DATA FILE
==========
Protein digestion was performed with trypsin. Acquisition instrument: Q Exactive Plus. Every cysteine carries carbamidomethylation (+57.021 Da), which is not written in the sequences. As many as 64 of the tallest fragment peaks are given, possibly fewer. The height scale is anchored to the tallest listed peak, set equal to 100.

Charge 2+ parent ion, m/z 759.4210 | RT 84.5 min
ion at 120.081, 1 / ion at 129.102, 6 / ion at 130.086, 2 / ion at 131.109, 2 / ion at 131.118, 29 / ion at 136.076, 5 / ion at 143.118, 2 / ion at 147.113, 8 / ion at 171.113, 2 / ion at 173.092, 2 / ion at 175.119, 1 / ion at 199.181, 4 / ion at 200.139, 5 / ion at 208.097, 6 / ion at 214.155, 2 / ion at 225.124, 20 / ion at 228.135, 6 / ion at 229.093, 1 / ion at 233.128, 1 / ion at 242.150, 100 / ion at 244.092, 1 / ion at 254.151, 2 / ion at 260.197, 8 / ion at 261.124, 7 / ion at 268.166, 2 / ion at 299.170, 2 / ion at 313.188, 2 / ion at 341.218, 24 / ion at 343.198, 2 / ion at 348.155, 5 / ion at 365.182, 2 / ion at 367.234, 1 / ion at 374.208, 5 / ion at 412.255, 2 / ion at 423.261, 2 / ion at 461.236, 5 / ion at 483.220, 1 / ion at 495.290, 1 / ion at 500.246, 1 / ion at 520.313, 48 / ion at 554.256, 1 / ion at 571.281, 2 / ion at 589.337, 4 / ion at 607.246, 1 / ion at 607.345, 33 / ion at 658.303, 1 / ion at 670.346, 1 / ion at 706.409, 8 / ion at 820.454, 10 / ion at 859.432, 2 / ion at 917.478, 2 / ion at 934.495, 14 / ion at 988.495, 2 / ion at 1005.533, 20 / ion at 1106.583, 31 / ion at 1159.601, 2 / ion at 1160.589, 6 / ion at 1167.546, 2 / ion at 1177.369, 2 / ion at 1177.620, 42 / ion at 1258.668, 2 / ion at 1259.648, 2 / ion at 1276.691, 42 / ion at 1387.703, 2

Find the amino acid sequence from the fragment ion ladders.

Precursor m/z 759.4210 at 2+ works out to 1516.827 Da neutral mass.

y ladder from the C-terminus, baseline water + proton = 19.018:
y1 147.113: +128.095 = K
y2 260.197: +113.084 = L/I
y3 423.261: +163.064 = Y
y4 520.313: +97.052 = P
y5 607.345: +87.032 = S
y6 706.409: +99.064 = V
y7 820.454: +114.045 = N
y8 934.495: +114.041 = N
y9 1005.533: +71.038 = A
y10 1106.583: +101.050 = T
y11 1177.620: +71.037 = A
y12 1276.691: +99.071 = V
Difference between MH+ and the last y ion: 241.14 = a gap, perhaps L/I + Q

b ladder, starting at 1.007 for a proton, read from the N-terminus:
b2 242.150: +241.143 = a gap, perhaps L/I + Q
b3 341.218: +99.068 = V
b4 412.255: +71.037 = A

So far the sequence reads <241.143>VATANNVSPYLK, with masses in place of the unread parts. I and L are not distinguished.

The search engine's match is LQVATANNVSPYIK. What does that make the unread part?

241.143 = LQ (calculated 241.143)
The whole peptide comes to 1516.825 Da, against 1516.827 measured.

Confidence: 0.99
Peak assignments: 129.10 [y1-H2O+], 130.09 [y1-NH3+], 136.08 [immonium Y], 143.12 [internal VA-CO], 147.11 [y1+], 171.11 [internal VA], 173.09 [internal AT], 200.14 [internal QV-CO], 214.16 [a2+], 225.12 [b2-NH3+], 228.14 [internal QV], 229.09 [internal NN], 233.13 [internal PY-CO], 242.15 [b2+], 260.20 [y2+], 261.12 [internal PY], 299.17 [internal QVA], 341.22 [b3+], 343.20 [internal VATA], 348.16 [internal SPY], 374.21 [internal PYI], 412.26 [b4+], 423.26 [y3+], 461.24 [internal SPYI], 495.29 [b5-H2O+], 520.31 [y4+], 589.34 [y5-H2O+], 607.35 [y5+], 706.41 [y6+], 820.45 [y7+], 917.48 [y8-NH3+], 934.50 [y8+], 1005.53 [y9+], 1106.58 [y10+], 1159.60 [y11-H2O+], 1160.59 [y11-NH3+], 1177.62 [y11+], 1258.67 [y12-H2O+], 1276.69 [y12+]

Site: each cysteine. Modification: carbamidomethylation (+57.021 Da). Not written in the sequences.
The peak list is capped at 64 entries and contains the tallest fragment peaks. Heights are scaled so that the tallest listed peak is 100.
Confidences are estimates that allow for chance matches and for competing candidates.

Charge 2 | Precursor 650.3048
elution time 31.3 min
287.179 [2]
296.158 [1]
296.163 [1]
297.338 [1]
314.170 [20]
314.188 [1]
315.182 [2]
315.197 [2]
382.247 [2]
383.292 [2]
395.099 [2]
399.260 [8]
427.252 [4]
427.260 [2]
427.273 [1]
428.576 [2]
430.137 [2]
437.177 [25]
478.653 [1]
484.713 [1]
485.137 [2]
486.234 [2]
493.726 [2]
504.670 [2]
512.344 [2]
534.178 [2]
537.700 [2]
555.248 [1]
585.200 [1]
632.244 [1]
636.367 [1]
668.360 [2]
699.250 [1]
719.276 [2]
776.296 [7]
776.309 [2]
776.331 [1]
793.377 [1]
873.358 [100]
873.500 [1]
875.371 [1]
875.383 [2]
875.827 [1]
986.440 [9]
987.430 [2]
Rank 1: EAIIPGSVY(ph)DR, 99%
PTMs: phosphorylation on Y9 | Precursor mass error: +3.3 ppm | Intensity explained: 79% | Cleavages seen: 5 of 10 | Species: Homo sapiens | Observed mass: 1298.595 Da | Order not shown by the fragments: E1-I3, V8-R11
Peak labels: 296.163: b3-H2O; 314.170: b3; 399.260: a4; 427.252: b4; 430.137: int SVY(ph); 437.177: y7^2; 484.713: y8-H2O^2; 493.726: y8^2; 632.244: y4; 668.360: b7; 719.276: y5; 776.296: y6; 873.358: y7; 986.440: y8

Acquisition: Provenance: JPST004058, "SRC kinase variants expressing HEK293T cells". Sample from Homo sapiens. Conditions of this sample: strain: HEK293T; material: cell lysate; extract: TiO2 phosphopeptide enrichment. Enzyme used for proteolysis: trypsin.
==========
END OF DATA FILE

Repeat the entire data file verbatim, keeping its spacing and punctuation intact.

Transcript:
Protein digestion was performed with trypsin. Acquisition instrument: Q Exactive Plus. Every cysteine carries carbamidomethylation (+57.021 Da), which is not written in the sequences. As many as 64 of the tallest fragment peaks are given, possibly fewer. The height scale is anchored to the tallest listed peak, set equal to 100.

Charge 2+ parent ion, m/z 759.4210 | RT 84.5 min
ion at 120.081, 1 / ion at 129.102, 6 / ion at 130.086, 2 / ion at 131.109, 2 / ion at 131.118, 29 / ion at 136.076, 5 / ion at 143.118, 2 / ion at 147.113, 8 / ion at 171.113, 2 / ion at 173.092, 2 / ion at 175.119, 1 / ion at 199.181, 4 / ion at 200.139, 5 / ion at 208.097, 6 / ion at 214.155, 2 / ion at 225.124, 20 / ion at 228.135, 6 / ion at 229.093, 1 / ion at 233.128, 1 / ion at 242.150, 100 / ion at 244.092, 1 / ion at 254.151, 2 / ion at 260.197, 8 / ion at 261.124, 7 / ion at 268.166, 2 / ion at 299.170, 2 / ion at 313.188, 2 / ion at 341.218, 24 / ion at 343.198, 2 / ion at 348.155, 5 / ion at 365.182, 2 / ion at 367.234, 1 / ion at 374.208, 5 / ion at 412.255, 2 / ion at 423.261, 2 / ion at 461.236, 5 / ion at 483.220, 1 / ion at 495.290, 1 / ion at 500.246, 1 / ion at 520.313, 48 / ion at 554.256, 1 / ion at 571.281, 2 / ion at 589.337, 4 / ion at 607.246, 1 / ion at 607.345, 33 / ion at 658.303, 1 / ion at 670.346, 1 / ion at 706.409, 8 / ion at 820.454, 10 / ion at 859.432, 2 / ion at 917.478, 2 / ion at 934.495, 14 / ion at 988.495, 2 / ion at 1005.533, 20 / ion at 1106.583, 31 / ion at 1159.601, 2 / ion at 1160.589, 6 / ion at 1167.546, 2 / ion at 1177.369, 2 / ion at 1177.620, 42 / ion at 1258.668, 2 / ion at 1259.648, 2 / ion at 1276.691, 42 / ion at 1387.703, 2

Find the amino acid sequence from the fragment ion ladders.

Precursor m/z 759.4210 at 2+ works out to 1516.827 Da neutral mass.

y ladder from the C-terminus, baseline water + proton = 19.018:
y1 147.113: +128.095 = K
y2 260.197: +113.084 = L/I
y3 423.261: +163.064 = Y
y4 520.313: +97.052 = P
y5 607.345: +87.032 = S
y6 706.409: +99.064 = V
y7 820.454: +114.045 = N
y8 934.495: +114.041 = N
y9 1005.533: +71.038 = A
y10 1106.583: +101.050 = T
y11 1177.620: +71.037 = A
y12 1276.691: +99.071 = V
Difference between MH+ and the last y ion: 241.14 = a gap, perhaps L/I + Q

b ladder, starting at 1.007 for a proton, read from the N-terminus:
b2 242.150: +241.143 = a gap, perhaps L/I + Q
b3 341.218: +99.068 = V
b4 412.255: +71.037 = A

So far the sequence reads <241.143>VATANNVSPYLK, with masses in place of the unread parts. I and L are not distinguished.

The search engine's match is LQVATANNVSPYIK. What does that make the unread part?

241.143 = LQ (calculated 241.143)
The whole peptide comes to 1516.825 Da, against 1516.827 measured.

Confidence: 0.99
Peak assignments: 129.10 [y1-H2O+], 130.09 [y1-NH3+], 136.08 [immonium Y], 143.12 [internal VA-CO], 147.11 [y1+], 171.11 [internal VA], 173.09 [internal AT], 200.14 [internal QV-CO], 214.16 [a2+], 225.12 [b2-NH3+], 228.14 [internal QV], 229.09 [internal NN], 233.13 [internal PY-CO], 242.15 [b2+], 260.20 [y2+], 261.12 [internal PY], 299.17 [internal QVA], 341.22 [b3+], 343.20 [internal VATA], 348.16 [internal SPY], 374.21 [internal PYI], 412.26 [b4+], 423.26 [y3+], 461.24 [internal SPYI], 495.29 [b5-H2O+], 520.31 [y4+], 589.34 [y5-H2O+], 607.35 [y5+], 706.41 [y6+], 820.45 [y7+], 917.48 [y8-NH3+], 934.50 [y8+], 1005.53 [y9+], 1106.58 [y10+], 1159.60 [y11-H2O+], 1160.59 [y11-NH3+], 1177.62 [y11+], 1258.67 [y12-H2O+], 1276.69 [y12+]

Site: each cysteine. Modification: carbamidomethylation (+57.021 Da). Not written in the sequences.
The peak list is capped at 64 entries and contains the tallest fragment peaks. Heights are scaled so that the tallest listed peak is 100.
Confidences are estimates that allow for chance matches and for competing candidates.

Charge 2 | Precursor 650.3048
elution time 31.3 min
287.179 [2]
296.158 [1]
296.163 [1]
297.338 [1]
314.170 [20]
314.188 [1]
315.182 [2]
315.197 [2]
382.247 [2]
383.292 [2]
395.099 [2]
399.260 [8]
427.252 [4]
427.260 [2]
427.273 [1]
428.576 [2]
430.137 [2]
437.177 [25]
478.653 [1]
484.713 [1]
485.137 [2]
486.234 [2]
493.726 [2]
504.670 [2]
512.344 [2]
534.178 [2]
537.700 [2]
555.248 [1]
585.200 [1]
632.244 [1]
636.367 [1]
668.360 [2]
699.250 [1]
719.276 [2]
776.296 [7]
776.309 [2]
776.331 [1]
793.377 [1]
873.358 [100]
873.500 [1]
875.371 [1]
875.383 [2]
875.827 [1]
986.440 [9]
987.430 [2]
Rank 1: EAIIPGSVY(ph)DR, 99%
PTMs: phosphorylation on Y9 | Precursor mass error: +3.3 ppm | Intensity explained: 79% | Cleavages seen: 5 of 10 | Species: Homo sapiens | Observed mass: 1298.595 Da | Order not shown by the fragments: E1-I3, V8-R11
Peak labels: 296.163: b3-H2O; 314.170: b3; 399.260: a4; 427.252: b4; 430.137: int SVY(ph); 437.177: y7^2; 484.713: y8-H2O^2; 493.726: y8^2; 632.244: y4; 668.360: b7; 719.276: y5; 776.296: y6; 873.358: y7; 986.440: y8

Acquisition: Provenance: JPST004058, "SRC kinase variants expressing HEK293T cells". Sample from Homo sapiens. Conditions of this sample: strain: HEK293T; material: cell lysate; extract: TiO2 phosphopeptide enrichment. Enzyme used for proteolysis: trypsin.